Answer: During my time as a teacher, I became a grade-level team leader. I was encouraged by some of my colleagues, including my principal at the time, to pursue educational leadership. While I had never intended to become a principal, there were certain qualities and aspects of leadership I really enjoyed. I like being able to sit at the table and help make decisions for the school community. Being a principal isn’t really about being a principal for me, it’s really about being involved in making decisions about our Native American students and their education.

Question: What is the best and worst part of the job?

Answer: The best part of the job is being involved in students’ small and big successes, and being able to know them in ways I don’t think you get to know them as a teacher. The most difficult part, similar to being a parent, is knowing that you can’t rescue a kid from something — knowing they have free will and that when you can’t help them, they will have to live with the consequences.

Question: What would you change about the school or school system?

Answer: That’s really hard, because as a principal, as a leader, you’re constantly thinking about, “How can I make this better? How can I improve this experience for my students and our parents and our communities?” I would really like to see us become really outstanding in math and science. Also, because tradition and culture are so integral to the Indian School, I would like to see our students all enroll in an indigenous language course. It’s hard to promote Native languages at this level because it’s a secondary level, but I would like to give all of our students a bilingual seal.

Question: What do you do in your spare time?

Answer: What spare time? Because we’re a residential school, I have to plan transportation and numerous logistical things that other high school principals may not have to think about. Any free time I have, I spend with my family. As a mom, it’s really about being with your kids when you’re not at work. And cooking and cleaning.

Question: Red, green or Christmas?

Answer: I’m definitely a green, but I’ll do both.

Question: What are your principles for being a principal?

Answer: My principles for being a principal are to always call a parent back, no matter what; listen to students and listen to teachers; make decisions that are student-centered and teacher-centered.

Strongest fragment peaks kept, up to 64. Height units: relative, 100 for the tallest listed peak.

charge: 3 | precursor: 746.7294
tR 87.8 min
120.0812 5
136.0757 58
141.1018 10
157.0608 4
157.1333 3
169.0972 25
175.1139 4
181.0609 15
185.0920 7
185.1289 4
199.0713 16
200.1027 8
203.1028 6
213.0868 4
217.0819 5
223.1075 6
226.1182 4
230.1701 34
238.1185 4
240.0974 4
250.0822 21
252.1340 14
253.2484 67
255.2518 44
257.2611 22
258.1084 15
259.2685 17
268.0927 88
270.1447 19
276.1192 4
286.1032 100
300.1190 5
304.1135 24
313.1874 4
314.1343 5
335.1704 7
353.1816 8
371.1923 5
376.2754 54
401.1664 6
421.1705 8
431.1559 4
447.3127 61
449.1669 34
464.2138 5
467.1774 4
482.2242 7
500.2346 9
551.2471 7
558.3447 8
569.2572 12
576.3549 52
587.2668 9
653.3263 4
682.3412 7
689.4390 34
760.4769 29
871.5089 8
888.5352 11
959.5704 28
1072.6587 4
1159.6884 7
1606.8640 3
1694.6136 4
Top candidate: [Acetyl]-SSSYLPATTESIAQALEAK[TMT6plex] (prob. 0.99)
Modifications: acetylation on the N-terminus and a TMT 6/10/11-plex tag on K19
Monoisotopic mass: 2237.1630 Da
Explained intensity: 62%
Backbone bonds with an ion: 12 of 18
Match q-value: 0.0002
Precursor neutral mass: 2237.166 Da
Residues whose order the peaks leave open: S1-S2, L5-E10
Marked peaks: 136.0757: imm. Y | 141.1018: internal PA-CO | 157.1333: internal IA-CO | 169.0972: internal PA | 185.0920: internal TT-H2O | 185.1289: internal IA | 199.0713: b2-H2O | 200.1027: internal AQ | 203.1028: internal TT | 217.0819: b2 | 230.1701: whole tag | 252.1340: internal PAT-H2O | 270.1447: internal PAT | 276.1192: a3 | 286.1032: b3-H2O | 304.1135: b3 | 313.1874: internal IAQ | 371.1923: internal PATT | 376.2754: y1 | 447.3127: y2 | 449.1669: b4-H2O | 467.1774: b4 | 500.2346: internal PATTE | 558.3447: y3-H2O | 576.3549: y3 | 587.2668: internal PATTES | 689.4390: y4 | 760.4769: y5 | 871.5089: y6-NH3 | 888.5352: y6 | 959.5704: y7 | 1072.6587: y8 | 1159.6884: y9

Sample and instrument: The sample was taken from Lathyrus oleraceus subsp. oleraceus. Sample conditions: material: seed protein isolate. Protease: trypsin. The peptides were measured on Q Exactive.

Seneca Johnson is a senior at Santa Fe Indian School. You can contact her at senecasjo@sfisonline.org.

Ronald Geyer, St. Michael’s High School

By Gabriel Biadora

Question: Why did you become a principal?

Answer: After teaching science for 31 years, I wanted a change in my career. I already had an administrative license for a number of years, so when the opportunity came up at St. Mike’s, I jumped on it.

Question: What is the best and worst part of the job?

Answer: The best part is knowing I make an impact on the total school through hiring good teachers, evaluating teachers, building schedules, working with kids, trying to motivate youth and being involved in the discipline of the school. The worst part is that I sometimes have to be the bad guy. Still, as a disciplinarian, I try to be fair and consistent.

Question: What would you change about the school or school system?

Answer: While in public schools for 26 years, I wished there was more discipline within the entire school system. I also wanted teachers to have higher expectations of the kids. It seems like discipline-wise, teachers’ and administrators’ hands were tied.

Question: What do you do in your spare time?

Answer: I am very outdoor-oriented. I like to fly-fish, hike, bike, garden and be with family.

Question: Red, green or Christmas?

Answer: Christmas.

Question: What are your principles of being a principal?

Answer: In working with the kids, I strive to be fair, consistent and do my best to enforce the policies of the school. In general, I just try to make decisions that will better kids and teachers in their education process.

Gabriel Biadora is a senior at St. Michael’s High School. You can contact him at gob_152001@yahoo.com.